A fourth-grade teacher in one of South Carolina’s poorest school systems whose plea for “for families not to have to struggle” in the holiday season led to a $500,000 donation to Feeding America. A journalist whose work on the Boston Globe’s Pulitzer prize-winning coverage of the 2013 Boston Marathon bombings led to her present role directing video operations for BostonGlobe.com. An expert in crime and justice who applied her sociology studies to reduce mass incarceration around the country. What do these and seven other accomplished individuals have in common? All have been making major contributions in their fields and in their communities during the 10 years since they graduated from Suffolk. The work of this year’s honorees at the University’s fourth annual “10 Under 10” awards has made an impact locally, nationally, and in a number of cases, even internationally. A November ceremony at Suffolk’s 20 Somerset building celebrated this eclectic, exceptional group.
A native of Conowingo, MD, Gary Benjamin BA ’09 studied philosophy at Suffolk. His focus on ancient Greek philosophy and Plato led him to have an appreciation for cities and how a city’s spatial and political organization relates to the concept of “the good life.” Today, as a senior planner at the Elizabeth Peterson Group, Gary manages and represents some of the most dynamic development projects in downtown Los Angeles. After Suffolk, Gary earned a master’s degree in urban and regional planning at UCLA before taking a role in that city’s revitalization. He turned his attention to Los Angeles’s physical attributes after becoming involved in nonprofit organizations promoting urban agricultures in low-income neighborhoods that lacked investment and access to healthy foods. Today, Los Angeles is in the midst of a transformation from a sprawling, automobile-oriented capital of inequality to a healthy, just, walkable, vibrant city of neighborhoods that promotes cultural, economic and intellectual growth—and Gary’s work has contributed to this evolution. Recognized for his commitment to “good urbanism,” Gary says he “is grateful for the rich education he received from the Suffolk experience, including the small classes, brilliant professors, and thriving culture of learning that characterized [his] days there.”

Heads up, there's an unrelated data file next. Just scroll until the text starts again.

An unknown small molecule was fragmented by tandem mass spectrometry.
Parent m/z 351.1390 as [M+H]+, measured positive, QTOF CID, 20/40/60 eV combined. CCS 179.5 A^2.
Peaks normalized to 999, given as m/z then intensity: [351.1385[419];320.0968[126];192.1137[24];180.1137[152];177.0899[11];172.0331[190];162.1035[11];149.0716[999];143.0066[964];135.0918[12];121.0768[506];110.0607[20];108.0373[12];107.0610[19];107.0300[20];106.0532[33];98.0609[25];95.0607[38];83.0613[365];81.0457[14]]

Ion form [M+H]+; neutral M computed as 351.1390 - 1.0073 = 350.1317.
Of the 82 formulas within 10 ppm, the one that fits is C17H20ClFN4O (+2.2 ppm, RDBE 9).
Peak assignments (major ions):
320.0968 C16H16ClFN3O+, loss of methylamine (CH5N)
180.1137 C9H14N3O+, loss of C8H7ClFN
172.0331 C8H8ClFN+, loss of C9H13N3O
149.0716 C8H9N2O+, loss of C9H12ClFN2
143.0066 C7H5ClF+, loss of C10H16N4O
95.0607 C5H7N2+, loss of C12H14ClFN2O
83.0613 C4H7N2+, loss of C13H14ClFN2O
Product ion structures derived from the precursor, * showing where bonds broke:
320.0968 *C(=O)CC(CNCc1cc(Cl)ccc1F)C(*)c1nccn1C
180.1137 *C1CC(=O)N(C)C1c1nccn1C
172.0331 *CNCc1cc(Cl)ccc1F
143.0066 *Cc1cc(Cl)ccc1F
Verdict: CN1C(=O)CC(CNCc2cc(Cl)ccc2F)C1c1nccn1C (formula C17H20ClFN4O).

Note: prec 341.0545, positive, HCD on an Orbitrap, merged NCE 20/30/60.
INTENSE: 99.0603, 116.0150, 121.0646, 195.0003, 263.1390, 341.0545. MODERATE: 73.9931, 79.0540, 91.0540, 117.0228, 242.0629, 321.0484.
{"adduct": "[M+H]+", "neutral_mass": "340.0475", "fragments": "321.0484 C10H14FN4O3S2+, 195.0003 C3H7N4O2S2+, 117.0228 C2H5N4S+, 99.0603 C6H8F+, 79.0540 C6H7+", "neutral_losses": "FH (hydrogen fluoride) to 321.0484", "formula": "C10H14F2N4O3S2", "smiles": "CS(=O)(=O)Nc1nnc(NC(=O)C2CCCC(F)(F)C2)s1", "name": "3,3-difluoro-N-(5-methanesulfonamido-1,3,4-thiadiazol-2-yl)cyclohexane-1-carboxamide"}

As the co-founder and CEO of Campus Tap, Remy Carpinito BSBA ’13 has created a social career platform helping students and alumni make meaningful connections and launch successful careers.